The Chairman of the City Council of Mashhad, Iran's second most-populated city, has warned that a human tragedy would be inevitable if the New Year holiday visitors' influx continues at the same rate.
The Province of Khorasan Razavi of which Mashhad is the capital is struggling with the coronavirus epidemic that has struck Iran the hardest among Middle Eastern countries.
So far more than 750 have been officially listed as infected with the virus in the province according to the Health Ministry. But An official of the World Health Organization (WHO) who has recently visited Iran on March 16 said the real numbers can be up to five times more. On March 16 a medical official of the city said 230 patients had died of respiratory infections who were suspected of having coronavirus.
In an Instagram post on Friday Mohammad-Reza Heydari, the Chairman of Mashhad City Council, said the number of cars that have entered the city is 42.97 percent less in comparison with the previous Iranian New Year (Nowrouz) holidays but "this is still too many". According to Heydari on March 19 alone 59,000 cars entered the city. The Iranian New Year holidays started on March 20.
Last week several city officials including Mayor Mohammad-Reza Kalaiee warned that the city was facing the threat of turning into a new coronavirus (COVID-19) hotspot if immediate measures including a lockdown were not put into effect but the government has resisted the pleas for lockdowns.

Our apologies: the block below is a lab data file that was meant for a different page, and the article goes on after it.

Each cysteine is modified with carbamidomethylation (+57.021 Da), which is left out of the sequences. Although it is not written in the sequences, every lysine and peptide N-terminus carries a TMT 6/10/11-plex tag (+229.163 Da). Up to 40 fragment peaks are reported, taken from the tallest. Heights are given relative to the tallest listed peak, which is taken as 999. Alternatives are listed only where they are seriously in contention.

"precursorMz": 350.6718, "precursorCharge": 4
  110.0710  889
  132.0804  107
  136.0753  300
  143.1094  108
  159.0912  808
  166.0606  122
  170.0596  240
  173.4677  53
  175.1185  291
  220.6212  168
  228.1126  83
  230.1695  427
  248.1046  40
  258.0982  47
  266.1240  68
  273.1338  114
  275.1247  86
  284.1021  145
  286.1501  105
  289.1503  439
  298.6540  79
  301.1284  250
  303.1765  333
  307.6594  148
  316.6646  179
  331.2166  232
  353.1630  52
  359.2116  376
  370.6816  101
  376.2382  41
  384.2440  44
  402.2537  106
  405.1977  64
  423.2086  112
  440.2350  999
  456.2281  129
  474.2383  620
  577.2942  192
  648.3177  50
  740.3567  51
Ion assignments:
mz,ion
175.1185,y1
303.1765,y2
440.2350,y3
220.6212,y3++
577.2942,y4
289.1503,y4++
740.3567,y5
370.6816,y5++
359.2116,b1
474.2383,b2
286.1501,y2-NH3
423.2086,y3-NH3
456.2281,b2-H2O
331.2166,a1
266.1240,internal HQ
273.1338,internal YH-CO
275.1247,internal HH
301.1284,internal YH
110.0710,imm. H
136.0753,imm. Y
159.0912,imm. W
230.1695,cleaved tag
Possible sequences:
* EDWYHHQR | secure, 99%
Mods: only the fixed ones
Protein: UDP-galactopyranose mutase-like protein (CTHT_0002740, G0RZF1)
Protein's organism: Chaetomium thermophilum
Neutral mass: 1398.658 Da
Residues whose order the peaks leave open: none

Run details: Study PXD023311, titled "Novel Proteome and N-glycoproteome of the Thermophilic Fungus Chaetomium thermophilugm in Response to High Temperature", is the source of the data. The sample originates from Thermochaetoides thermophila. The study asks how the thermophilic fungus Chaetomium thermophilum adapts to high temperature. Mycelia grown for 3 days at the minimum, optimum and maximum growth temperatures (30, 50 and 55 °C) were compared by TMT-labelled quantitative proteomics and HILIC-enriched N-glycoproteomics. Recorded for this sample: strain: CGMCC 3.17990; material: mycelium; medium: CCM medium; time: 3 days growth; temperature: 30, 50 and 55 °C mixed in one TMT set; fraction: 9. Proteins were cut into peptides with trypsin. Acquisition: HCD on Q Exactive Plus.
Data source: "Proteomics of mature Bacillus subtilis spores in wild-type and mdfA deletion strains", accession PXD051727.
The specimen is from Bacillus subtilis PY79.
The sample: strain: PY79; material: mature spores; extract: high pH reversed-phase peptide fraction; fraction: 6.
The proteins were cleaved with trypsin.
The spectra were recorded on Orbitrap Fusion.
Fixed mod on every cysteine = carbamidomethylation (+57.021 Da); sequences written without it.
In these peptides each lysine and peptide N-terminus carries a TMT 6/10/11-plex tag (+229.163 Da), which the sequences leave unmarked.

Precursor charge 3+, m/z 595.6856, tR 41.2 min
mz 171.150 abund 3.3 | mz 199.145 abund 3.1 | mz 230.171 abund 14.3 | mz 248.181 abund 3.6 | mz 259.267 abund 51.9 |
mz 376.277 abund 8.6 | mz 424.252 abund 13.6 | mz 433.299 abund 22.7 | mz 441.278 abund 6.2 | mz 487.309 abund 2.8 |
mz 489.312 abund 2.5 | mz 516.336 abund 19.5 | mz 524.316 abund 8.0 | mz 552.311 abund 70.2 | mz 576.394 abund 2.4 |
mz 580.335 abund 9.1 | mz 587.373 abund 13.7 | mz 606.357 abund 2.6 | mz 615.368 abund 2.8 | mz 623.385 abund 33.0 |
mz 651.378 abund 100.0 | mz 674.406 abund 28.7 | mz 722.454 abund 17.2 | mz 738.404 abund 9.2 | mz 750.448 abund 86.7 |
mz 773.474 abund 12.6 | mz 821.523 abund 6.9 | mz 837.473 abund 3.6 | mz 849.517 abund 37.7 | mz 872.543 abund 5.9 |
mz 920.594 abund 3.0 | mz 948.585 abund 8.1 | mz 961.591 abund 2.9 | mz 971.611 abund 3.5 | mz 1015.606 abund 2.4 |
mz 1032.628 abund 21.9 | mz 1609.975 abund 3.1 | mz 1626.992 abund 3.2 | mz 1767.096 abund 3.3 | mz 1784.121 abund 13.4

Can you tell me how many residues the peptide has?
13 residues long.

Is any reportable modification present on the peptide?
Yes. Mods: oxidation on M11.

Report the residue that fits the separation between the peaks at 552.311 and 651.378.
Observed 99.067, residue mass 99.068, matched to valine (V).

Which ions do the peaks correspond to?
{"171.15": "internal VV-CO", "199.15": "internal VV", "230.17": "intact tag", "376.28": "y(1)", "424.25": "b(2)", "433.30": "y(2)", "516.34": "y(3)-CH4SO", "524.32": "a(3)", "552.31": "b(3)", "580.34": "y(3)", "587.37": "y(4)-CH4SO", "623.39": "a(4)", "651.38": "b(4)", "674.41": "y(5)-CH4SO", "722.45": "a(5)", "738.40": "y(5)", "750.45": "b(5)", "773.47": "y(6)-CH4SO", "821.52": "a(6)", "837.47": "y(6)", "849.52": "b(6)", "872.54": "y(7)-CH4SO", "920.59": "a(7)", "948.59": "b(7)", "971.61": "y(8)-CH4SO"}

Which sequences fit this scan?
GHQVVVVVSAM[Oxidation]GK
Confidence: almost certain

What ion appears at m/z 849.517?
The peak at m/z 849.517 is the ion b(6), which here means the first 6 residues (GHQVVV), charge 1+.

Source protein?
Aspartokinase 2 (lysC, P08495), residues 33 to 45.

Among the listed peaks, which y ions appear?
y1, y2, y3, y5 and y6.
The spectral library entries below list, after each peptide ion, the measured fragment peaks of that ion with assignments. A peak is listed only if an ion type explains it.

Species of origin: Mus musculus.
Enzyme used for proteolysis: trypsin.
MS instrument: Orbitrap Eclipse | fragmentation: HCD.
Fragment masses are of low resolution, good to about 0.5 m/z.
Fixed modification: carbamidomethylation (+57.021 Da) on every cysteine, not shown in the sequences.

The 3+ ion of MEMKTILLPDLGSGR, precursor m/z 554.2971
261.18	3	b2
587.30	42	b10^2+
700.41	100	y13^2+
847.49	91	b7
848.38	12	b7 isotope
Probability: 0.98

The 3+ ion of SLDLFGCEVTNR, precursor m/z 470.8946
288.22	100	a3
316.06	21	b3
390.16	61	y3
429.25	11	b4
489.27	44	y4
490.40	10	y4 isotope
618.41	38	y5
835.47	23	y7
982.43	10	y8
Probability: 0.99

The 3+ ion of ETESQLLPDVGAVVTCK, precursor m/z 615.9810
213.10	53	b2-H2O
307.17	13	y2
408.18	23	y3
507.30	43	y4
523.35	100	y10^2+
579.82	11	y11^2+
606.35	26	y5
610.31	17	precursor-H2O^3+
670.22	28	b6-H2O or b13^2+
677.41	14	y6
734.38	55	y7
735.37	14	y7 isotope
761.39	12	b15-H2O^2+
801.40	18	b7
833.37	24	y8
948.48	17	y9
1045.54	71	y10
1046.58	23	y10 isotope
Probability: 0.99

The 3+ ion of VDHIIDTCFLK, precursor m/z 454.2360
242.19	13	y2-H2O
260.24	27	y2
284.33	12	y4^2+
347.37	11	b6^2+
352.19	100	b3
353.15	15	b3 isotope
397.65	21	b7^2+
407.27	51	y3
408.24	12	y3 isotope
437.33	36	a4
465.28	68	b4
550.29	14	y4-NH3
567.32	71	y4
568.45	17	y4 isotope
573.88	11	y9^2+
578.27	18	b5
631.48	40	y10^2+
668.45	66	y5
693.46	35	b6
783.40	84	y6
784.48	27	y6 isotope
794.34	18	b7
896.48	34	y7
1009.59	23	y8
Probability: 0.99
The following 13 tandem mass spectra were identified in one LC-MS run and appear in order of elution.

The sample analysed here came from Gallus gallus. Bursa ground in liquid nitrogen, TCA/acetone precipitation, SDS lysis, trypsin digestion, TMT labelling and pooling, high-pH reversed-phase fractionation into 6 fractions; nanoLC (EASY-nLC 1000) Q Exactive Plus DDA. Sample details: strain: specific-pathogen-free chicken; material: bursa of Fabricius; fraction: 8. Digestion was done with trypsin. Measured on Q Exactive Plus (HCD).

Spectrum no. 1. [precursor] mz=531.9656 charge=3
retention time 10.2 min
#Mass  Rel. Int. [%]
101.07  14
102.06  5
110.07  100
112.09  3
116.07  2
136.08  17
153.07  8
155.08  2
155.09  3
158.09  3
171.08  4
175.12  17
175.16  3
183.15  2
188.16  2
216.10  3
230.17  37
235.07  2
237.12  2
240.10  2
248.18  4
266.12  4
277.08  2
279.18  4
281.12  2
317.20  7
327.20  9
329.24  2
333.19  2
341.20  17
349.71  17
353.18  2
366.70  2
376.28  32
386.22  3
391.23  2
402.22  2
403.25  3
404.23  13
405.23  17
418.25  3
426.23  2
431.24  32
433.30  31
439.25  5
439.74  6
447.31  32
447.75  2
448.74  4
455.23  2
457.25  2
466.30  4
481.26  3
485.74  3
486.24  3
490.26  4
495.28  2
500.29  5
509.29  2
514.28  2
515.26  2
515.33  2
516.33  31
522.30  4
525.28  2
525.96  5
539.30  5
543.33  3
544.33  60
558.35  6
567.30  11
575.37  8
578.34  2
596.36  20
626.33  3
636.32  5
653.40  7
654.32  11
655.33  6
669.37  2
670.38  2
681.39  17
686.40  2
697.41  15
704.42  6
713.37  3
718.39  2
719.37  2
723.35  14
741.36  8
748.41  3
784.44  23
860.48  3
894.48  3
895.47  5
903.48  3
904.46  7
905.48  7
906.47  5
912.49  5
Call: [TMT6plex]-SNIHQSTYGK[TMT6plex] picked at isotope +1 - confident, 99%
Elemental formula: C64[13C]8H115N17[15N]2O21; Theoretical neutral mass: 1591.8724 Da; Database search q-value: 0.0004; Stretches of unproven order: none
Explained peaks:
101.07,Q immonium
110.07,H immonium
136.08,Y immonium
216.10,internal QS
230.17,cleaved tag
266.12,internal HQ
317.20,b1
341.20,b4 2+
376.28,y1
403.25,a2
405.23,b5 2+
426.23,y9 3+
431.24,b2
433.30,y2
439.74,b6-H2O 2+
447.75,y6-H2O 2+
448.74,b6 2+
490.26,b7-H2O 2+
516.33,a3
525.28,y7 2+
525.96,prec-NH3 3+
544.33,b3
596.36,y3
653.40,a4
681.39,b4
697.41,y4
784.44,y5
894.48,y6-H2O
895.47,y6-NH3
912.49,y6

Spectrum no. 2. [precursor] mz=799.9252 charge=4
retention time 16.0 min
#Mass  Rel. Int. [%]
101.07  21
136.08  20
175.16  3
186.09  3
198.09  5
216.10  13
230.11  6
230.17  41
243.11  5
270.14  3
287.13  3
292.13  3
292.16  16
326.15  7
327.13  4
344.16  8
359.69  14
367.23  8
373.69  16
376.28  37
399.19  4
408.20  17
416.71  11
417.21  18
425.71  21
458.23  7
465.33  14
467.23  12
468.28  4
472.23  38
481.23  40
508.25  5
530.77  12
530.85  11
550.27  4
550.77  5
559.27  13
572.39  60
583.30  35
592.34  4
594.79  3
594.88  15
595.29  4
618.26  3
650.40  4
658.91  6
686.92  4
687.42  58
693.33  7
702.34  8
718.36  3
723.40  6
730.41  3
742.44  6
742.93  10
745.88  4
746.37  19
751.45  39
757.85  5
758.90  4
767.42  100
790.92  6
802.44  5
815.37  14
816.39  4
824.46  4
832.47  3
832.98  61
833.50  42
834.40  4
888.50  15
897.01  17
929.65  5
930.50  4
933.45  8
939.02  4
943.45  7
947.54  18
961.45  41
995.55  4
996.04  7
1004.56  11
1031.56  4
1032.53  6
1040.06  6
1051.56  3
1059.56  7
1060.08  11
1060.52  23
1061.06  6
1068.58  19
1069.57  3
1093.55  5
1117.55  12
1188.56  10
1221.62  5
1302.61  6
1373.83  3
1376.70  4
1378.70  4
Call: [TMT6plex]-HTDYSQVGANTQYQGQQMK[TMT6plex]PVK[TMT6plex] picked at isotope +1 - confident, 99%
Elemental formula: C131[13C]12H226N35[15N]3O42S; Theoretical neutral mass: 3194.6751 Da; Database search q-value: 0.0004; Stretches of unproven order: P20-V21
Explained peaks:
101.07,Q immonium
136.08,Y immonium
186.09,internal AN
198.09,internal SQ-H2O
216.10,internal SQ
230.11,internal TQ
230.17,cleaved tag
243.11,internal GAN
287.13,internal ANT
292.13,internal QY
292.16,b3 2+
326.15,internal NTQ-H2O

President Rouhani himself on March 15 ruled out the possibility of locking down Iranian cities unless the Coronavirus Combat Taskforce decides otherwise. Local governors are not allowed to make independent decisions about qurantiness, he said.
According to the Mayor of Tehran Pirouz Hanachi imposing locking down cities cannot be implemented because the government cannot support people and compensate businesses due to economic pressures resulting from U.S. sanctions.
Mashhad is home to the shrine of Imam Reza, the eighth Imam of Shiites. Religious Iranians flock to the city every year to visit the shrine on the first day of the Iranian year. The shrine closed its doors to pilgrims on Sunday.
Ayatollahs Ahmad Alam ol-Hoda, the Custodian of Imam Reza Shrine, put up strong opposition to the government decision to halt Friday prayers due to coronavirus and shrine closures and a number of vigilantes on Monday tried to force their way into the complex.